The difference between this scheme and our own is immediately obvious. The District of Columbia statute absolutely bars rate changes without D.C. Commission approval; by contrast, our statute maintains the right of a utility (as enjoyed before the onset of regulation in 1913) to effect changes in its own rates. Further, and most critically, the Maine Commission is given not an absolute authority over rate changes but rather two distinct types of *756 limited power to respond to a utility's action to change its rates. As to utilities engaged in the transportation of freight, the Commission cannot prevent the new utility rate from taking effect. However, in the case of a rate increase it may, if it acts within 8 months of the effective date of the new schedule, find the new rate to be unjust or unreasonable, fix a just and reasonable rate, and require the carrier which has charged the unreasonable rate to refund all sums collected in excess of the rate fixed by the Commission.[21] As to all utilities not engaged in the transportation of freight, the Commission's power to protect rate payers from having to pay unjust rates during an investigatory period is limited entirely to the power to suspend for a total period of 8 months. In sum, having specifically considered the subject-matter of refunds, the Legislature decided to withhold from the Commission refund powers in relation to utilities not engaged in the transportation of freight while conferring this power as to utilities which are engaged in such transportation.

In determining that the power to set a rate subject to refund or surcharge is implied by the District of Columbia statute, the District of Columbia Court of Appeals was free to decide that the possibility of refund/surcharge provisions was not considered by Congress in enacting the District of Columbia statute, but, had Congress considered the matter, it would have bestowed upon the D.C. Commission the authority to impose refund/surcharge provisions on rates. Such a conclusion is not open to us in relation to the Maine statutes. The Maine Legislature did consider refund/surcharge provisions, and it decided against authorizing the Commission to impose refunds or surcharges except in cases of rate increases by utilities engaged in the transportation of freight. Were we to hold that our Legislature intended by implication to allow the Commission to attach refund/surcharge conditions to the rates of utilities not engaged in the transportation of freight, we should be implying the existence of an authority which the expressed terms of the statute, amplified by historical perspective, directly contradict.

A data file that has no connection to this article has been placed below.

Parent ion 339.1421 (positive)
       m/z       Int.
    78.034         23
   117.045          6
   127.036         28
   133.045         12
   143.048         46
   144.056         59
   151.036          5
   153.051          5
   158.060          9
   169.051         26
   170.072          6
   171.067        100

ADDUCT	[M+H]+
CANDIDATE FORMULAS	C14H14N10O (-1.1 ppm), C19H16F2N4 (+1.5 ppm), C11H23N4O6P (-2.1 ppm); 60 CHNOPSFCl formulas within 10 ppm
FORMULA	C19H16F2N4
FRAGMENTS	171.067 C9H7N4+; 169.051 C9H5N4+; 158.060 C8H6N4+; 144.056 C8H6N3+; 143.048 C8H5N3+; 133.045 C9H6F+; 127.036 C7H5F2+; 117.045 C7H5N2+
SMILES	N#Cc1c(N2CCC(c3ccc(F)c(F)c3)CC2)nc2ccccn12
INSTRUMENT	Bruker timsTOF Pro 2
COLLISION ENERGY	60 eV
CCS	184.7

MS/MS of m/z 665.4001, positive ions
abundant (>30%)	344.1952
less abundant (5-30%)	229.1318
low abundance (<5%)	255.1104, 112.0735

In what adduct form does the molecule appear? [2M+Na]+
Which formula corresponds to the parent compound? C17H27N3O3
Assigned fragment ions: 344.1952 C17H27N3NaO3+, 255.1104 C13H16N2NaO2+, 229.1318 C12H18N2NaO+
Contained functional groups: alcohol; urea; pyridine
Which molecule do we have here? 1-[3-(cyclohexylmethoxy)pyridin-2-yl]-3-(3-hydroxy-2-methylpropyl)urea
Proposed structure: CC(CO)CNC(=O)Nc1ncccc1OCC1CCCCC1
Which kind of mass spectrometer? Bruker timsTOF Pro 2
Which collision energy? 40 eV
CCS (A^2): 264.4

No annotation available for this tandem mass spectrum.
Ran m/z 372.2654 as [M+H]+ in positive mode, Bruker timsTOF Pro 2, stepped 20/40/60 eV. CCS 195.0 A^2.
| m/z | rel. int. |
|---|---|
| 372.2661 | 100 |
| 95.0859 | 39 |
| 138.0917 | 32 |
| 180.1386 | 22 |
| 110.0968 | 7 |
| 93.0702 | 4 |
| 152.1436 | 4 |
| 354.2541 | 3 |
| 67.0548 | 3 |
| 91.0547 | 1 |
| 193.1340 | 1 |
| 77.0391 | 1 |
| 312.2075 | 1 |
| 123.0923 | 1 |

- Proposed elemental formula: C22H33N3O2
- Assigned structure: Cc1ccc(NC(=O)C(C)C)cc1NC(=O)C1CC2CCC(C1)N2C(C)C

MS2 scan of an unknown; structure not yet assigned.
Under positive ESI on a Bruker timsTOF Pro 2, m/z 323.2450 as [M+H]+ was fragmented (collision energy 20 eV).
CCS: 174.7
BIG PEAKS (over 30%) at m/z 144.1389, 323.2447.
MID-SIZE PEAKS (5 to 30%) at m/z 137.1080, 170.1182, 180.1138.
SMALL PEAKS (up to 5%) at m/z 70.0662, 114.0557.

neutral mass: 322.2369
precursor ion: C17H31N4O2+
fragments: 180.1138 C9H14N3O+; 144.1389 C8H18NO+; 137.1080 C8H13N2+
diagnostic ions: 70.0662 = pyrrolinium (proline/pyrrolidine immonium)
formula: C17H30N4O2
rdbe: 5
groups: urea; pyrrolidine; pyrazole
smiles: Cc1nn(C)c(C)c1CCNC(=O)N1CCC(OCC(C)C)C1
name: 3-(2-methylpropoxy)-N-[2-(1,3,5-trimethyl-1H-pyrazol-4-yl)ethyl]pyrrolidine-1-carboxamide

A final point concerning this matter of implied powers is instructive. The District of Columbia statute expressly recognizes that powers not explicitly bestowed by the statute nevertheless reside in the D.C. Commission. Our statute has no such provision. The Maine Legislature has not seen fit to delegate to the Commission an amorphous range of powers not specifically set forth by a particular statutory section or sections. While, as this Court recognized in City of Rockland v. Camden & Rockland Water Company, supra, some supplementary powers are necessarily implied by any statutory scheme, it is one thing for a court to recognize that a power necessary to the carrying out of a statutory function is implied but quite another for the legislaturein which alone the power to regulate utility rates resides in the first instanceexpressly to bestow upon the administrative body

"all additional, implied, and incidental power which may be proper and necessary to effect and carry out, perform, and execute all the said powers herein specified, mentioned, and indicated."

In sum, in light of the striking contrast between our statutory scheme of utility regulation and that of the District of Columbia, we conclude that, whatever the law in the District of Columbia, under the Maine statutes the Commission lacks implied power to attach refund/surcharge conditions to utility rates.

*757 New England advances a third argument in support of the refund/surcharge provision,[22] that since the tariff containing this provision is in effect and has been the only effective tariff since July 16, 1975, despite a present finding that the refund/surcharge provision is unlawful, the provision must be given effect from July 16, 1975 to the date of the present decision which, for the first time, has adjudicated its illegality. Thus, the argument continues, even if the refund/surcharge provision is now determined to be unlawful it was effective from July 16, 1975 until the present time, and refunds or surcharges have accrued during this time.